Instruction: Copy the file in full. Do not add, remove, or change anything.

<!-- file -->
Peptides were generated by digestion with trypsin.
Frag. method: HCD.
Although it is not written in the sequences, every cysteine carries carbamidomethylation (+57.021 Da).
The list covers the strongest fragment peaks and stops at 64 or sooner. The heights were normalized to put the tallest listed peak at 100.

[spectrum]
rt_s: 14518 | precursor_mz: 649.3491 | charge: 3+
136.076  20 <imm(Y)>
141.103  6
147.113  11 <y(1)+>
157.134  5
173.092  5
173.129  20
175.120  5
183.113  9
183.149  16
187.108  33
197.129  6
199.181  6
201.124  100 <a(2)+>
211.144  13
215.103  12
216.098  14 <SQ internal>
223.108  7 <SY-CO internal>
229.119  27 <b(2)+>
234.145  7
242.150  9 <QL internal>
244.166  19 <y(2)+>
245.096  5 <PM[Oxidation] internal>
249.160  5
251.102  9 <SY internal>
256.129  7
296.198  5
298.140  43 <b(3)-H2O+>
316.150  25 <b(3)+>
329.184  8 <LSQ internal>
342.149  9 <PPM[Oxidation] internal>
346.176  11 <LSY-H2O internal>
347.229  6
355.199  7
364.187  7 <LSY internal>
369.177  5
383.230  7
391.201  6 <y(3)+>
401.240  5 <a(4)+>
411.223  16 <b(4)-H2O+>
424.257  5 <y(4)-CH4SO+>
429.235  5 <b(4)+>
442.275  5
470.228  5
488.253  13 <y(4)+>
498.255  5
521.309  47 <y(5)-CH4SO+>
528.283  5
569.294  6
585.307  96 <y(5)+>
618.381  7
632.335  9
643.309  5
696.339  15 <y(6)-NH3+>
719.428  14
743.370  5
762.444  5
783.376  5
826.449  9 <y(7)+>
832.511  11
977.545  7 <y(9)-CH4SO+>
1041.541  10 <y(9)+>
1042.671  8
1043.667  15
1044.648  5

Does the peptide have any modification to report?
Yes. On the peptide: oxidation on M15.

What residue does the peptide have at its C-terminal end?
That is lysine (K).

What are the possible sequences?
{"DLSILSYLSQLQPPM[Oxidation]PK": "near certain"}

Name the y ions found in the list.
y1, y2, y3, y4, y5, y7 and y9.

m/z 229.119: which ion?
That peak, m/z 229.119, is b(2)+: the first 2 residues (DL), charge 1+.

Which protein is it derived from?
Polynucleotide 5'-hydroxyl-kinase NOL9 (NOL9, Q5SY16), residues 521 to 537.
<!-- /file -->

Peptides were generated by digestion with trypsin.
Frag. method: HCD.
Although it is not written in the sequences, every cysteine carries carbamidomethylation (+57.021 Da).
The list covers the strongest fragment peaks and stops at 64 or sooner. The heights were normalized to put the tallest listed peak at 100.

[spectrum]
rt_s: 14518 | precursor_mz: 649.3491 | charge: 3+
136.076  20 <imm(Y)>
141.103  6
147.113  11 <y(1)+>
157.134  5
173.092  5
173.129  20
175.120  5
183.113  9
183.149  16
187.108  33
197.129  6
199.181  6
201.124  100 <a(2)+>
211.144  13
215.103  12
216.098  14 <SQ internal>
223.108  7 <SY-CO internal>
229.119  27 <b(2)+>
234.145  7
242.150  9 <QL internal>
244.166  19 <y(2)+>
245.096  5 <PM[Oxidation] internal>
249.160  5
251.102  9 <SY internal>
256.129  7
296.198  5
298.140  43 <b(3)-H2O+>
316.150  25 <b(3)+>
329.184  8 <LSQ internal>
342.149  9 <PPM[Oxidation] internal>
346.176  11 <LSY-H2O internal>
347.229  6
355.199  7
364.187  7 <LSY internal>
369.177  5
383.230  7
391.201  6 <y(3)+>
401.240  5 <a(4)+>
411.223  16 <b(4)-H2O+>
424.257  5 <y(4)-CH4SO+>
429.235  5 <b(4)+>
442.275  5
470.228  5
488.253  13 <y(4)+>
498.255  5
521.309  47 <y(5)-CH4SO+>
528.283  5
569.294  6
585.307  96 <y(5)+>
618.381  7
632.335  9
643.309  5
696.339  15 <y(6)-NH3+>
719.428  14
743.370  5
762.444  5
783.376  5
826.449  9 <y(7)+>
832.511  11
977.545  7 <y(9)-CH4SO+>
1041.541  10 <y(9)+>
1042.671  8
1043.667  15
1044.648  5

Does the peptide have any modification to report?
Yes. On the peptide: oxidation on M15.

What residue does the peptide have at its C-terminal end?
That is lysine (K).

What are the possible sequences?
{"DLSILSYLSQLQPPM[Oxidation]PK": "near certain"}

Name the y ions found in the list.
y1, y2, y3, y4, y5, y7 and y9.

m/z 229.119: which ion?
That peak, m/z 229.119, is b(2)+: the first 2 residues (DL), charge 1+.

Which protein is it derived from?
Polynucleotide 5'-hydroxyl-kinase NOL9 (NOL9, Q5SY16), residues 521 to 537.